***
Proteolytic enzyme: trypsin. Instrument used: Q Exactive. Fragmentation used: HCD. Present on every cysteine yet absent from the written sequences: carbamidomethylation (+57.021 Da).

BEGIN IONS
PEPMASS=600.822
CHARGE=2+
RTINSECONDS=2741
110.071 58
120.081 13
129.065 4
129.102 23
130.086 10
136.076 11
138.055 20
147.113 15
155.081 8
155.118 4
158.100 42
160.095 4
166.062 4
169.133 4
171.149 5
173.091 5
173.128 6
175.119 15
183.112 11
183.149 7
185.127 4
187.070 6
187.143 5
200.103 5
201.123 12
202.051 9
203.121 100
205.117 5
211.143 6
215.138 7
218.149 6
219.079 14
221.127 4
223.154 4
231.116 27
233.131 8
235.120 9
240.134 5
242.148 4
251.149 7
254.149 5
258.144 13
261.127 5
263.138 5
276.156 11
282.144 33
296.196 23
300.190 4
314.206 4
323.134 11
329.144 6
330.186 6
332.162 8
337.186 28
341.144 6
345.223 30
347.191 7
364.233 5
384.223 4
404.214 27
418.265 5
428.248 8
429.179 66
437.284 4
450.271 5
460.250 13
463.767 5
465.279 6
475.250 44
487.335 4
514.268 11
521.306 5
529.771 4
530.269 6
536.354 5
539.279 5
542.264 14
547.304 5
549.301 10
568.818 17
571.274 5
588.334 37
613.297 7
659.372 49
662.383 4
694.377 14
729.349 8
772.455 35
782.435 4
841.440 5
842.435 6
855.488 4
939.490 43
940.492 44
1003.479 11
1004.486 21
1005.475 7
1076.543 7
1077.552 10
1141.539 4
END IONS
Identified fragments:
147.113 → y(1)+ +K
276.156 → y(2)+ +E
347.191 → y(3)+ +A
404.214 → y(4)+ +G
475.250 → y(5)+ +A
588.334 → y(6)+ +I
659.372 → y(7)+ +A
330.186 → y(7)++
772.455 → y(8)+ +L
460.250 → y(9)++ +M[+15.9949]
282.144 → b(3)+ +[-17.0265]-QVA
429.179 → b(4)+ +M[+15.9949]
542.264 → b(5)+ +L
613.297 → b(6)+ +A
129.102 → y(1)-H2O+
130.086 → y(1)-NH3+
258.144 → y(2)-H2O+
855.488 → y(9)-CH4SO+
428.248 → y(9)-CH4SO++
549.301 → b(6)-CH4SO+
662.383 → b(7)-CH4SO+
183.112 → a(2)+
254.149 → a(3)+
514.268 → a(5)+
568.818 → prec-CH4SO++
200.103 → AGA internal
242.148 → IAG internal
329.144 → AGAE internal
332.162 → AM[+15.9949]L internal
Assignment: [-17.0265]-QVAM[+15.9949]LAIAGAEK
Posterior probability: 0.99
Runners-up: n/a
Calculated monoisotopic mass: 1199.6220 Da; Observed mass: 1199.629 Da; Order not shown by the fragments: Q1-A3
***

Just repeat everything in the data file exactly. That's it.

Proteolytic enzyme: trypsin. Instrument used: Q Exactive. Fragmentation used: HCD. Present on every cysteine yet absent from the written sequences: carbamidomethylation (+57.021 Da).

BEGIN IONS
PEPMASS=600.822
CHARGE=2+
RTINSECONDS=2741
110.071 58
120.081 13
129.065 4
129.102 23
130.086 10
136.076 11
138.055 20
147.113 15
155.081 8
155.118 4
158.100 42
160.095 4
166.062 4
169.133 4
171.149 5
173.091 5
173.128 6
175.119 15
183.112 11
183.149 7
185.127 4
187.070 6
187.143 5
200.103 5
201.123 12
202.051 9
203.121 100
205.117 5
211.143 6
215.138 7
218.149 6
219.079 14
221.127 4
223.154 4
231.116 27
233.131 8
235.120 9
240.134 5
242.148 4
251.149 7
254.149 5
258.144 13
261.127 5
263.138 5
276.156 11
282.144 33
296.196 23
300.190 4
314.206 4
323.134 11
329.144 6
330.186 6
332.162 8
337.186 28
341.144 6
345.223 30
347.191 7
364.233 5
384.223 4
404.214 27
418.265 5
428.248 8
429.179 66
437.284 4
450.271 5
460.250 13
463.767 5
465.279 6
475.250 44
487.335 4
514.268 11
521.306 5
529.771 4
530.269 6
536.354 5
539.279 5
542.264 14
547.304 5
549.301 10
568.818 17
571.274 5
588.334 37
613.297 7
659.372 49
662.383 4
694.377 14
729.349 8
772.455 35
782.435 4
841.440 5
842.435 6
855.488 4
939.490 43
940.492 44
1003.479 11
1004.486 21
1005.475 7
1076.543 7
1077.552 10
1141.539 4
END IONS
Identified fragments:
147.113 → y(1)+ +K
276.156 → y(2)+ +E
347.191 → y(3)+ +A
404.214 → y(4)+ +G
475.250 → y(5)+ +A
588.334 → y(6)+ +I
659.372 → y(7)+ +A
330.186 → y(7)++
772.455 → y(8)+ +L
460.250 → y(9)++ +M[+15.9949]
282.144 → b(3)+ +[-17.0265]-QVA
429.179 → b(4)+ +M[+15.9949]
542.264 → b(5)+ +L
613.297 → b(6)+ +A
129.102 → y(1)-H2O+
130.086 → y(1)-NH3+
258.144 → y(2)-H2O+
855.488 → y(9)-CH4SO+
428.248 → y(9)-CH4SO++
549.301 → b(6)-CH4SO+
662.383 → b(7)-CH4SO+
183.112 → a(2)+
254.149 → a(3)+
514.268 → a(5)+
568.818 → prec-CH4SO++
200.103 → AGA internal
242.148 → IAG internal
329.144 → AGAE internal
332.162 → AM[+15.9949]L internal
Assignment: [-17.0265]-QVAM[+15.9949]LAIAGAEK
Posterior probability: 0.99
Runners-up: n/a
Calculated monoisotopic mass: 1199.6220 Da; Observed mass: 1199.629 Da; Order not shown by the fragments: Q1-A3